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emu26 said:
Oddly enough, it too qualifies for the ugly awards. Note my obvious concern about heat with this model, triple P4

Apologies for the out of focus shot
I almost fell off my chair when I saw the mint box! Great minds must think alike! They hold a switch and buck puck with plenty of working room.

I'm ashamed to post these here, but this is what happens when you don't have proper tools and two days before a special night ride! JB weld is my friend or NOT! My new years resolution is to work on my patience.

Now you know what all my model cars and airplanes looked like when I was a kid.:D

I made a double set that looks the pretty much the same with 25deg lens for floods on my bars. They may be ugly, but they work perfect.



 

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whatever works? I use my own build light (lighter weight, brighter then OEM and lower profile on helmet). and the best is the beam pattern I like. and I use them if there is no chance of rain. yes, I don't trust my light to be weatherproof. I have 800L, Trinewt, two NITErider HID, and 400L and the big 30W HID. I perfer my own led lights bc of the beam pattern is so much better then any of the OEM lights offers.
 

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Resist said:
I notice a lot of people use this same metal tube style design. The Amoeba comes to mind. Where are you getting them?
Resist - that's the Acesalot DIY design. Simple, raw materials are easy to find, and building doesn't require a lot of fabrication tools. They're all self-fabricated from Achesalot's instructions, modified as each builder sees fit.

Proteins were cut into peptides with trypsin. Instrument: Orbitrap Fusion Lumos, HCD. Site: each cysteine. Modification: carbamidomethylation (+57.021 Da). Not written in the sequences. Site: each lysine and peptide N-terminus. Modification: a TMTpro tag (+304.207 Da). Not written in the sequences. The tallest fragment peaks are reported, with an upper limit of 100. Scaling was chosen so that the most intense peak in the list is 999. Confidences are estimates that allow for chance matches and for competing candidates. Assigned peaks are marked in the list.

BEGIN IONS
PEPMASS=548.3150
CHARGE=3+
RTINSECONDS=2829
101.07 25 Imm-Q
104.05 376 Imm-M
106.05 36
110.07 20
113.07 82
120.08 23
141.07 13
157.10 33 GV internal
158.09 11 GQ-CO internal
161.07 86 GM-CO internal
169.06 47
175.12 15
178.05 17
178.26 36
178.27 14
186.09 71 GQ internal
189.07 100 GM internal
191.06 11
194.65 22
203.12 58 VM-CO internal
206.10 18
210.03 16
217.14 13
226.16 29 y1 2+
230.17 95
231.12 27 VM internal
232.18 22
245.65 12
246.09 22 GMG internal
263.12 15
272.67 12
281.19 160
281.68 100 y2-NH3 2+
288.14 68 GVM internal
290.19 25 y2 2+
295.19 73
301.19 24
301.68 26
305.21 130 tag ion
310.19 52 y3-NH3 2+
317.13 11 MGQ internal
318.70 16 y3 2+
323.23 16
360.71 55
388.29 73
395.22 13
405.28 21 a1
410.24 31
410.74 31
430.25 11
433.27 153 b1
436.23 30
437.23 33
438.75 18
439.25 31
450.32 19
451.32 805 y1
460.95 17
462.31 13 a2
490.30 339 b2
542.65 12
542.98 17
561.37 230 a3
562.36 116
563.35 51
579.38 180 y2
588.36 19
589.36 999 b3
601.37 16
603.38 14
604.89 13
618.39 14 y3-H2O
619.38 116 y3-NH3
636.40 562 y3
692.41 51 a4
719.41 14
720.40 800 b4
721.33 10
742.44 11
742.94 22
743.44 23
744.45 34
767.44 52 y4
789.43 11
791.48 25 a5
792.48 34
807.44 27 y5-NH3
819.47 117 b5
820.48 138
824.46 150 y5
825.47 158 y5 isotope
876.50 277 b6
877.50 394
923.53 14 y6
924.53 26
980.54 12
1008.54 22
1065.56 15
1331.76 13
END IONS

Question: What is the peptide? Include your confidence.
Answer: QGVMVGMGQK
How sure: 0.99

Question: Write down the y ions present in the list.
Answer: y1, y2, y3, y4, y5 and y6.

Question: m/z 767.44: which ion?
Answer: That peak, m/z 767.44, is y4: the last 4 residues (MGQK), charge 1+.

His website is here: http://bikeled.com/
 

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"Currant-sauce" helmet-light

After blowing-up my nice-but-somewhat-expensive MaxFlex3 driver, I cobbled-up this cheap 'n cheerful LM317-based 'current-source' driver, just for a laugh. Hence the title. Surprisingly enough, the LM317 seems to be driving the MC-E just fine, though it's probably woefully inefficient. Even so, with an 11.1V LiPo battery, I've seen over 9-hrs battery-life so far, and it's still going strong....


So here's my fugly helmet-light; it's just a shortened version of my older Dinotte-style light, that I fried a few months ago. If anything, it's even uglier than ever now ...

 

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hootsmon said:
After blowing-up my nice-but-somewhat-expensive MaxFlex3 driver, I cobbled-up this cheap 'n cheerful LM317-based 'current-source' driver, just for a laugh. Hence the title. Surprisingly enough, the LM317 seems to be driving the MC-E just fine, though it's probably woefully inefficient.
You can do reasonably well if the battery/led volts are appropriate (so not much power is burnt off in the driver). I think 3 leds in series off 11.1V would work well. 2 is not so good.

Whats with the diodes?
 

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Thanks znomit.

znomit said:
Whats with the diodes?
Hee hee! Well I'm a hopeless newbie, but I'm always keen to learn. So as a bit of an experiment I just wired up 5 zener-diodes in parallel, on the input-side of my circuit. The intention was to protect the LiPo (nominal 11.1V) battery against over-discharging (below 8.8V or so). But I'm embarrassed to say it doesn't work, 'cuz the 'knee' resistance of the diodes is so high that no current flows at all. So those zeners are just shorted-out now, in order to make the thing work.

By the way, I'm still awfully curious how to do simple battery-protection circuit? Maybe something that beeps when the battery voltage falls below a certain threshold. That would be useful I think.
 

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hootsmon said:
By the way, I'm still awfully curious how to do simple battery-protection circuit? Maybe something that beeps when the battery voltage falls below a certain threshold. That would be useful I think.
I'm not sure how the pro's do it (fellow electronics noob here), but I found a neat battery monitor circuit that can be modified using different resistors to create a high and low voltage limit indicator here. It is very simple and just uses a couple comparators with some resistors and pots. Seems like it would be simple to change it to actually cut power based on a high or low voltage condition. I ended up not using it, but I did test it and it seemed to work OK with my 18v battery. You can also buy pre-made battery protection boards from battery-space.com.
 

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My fugly light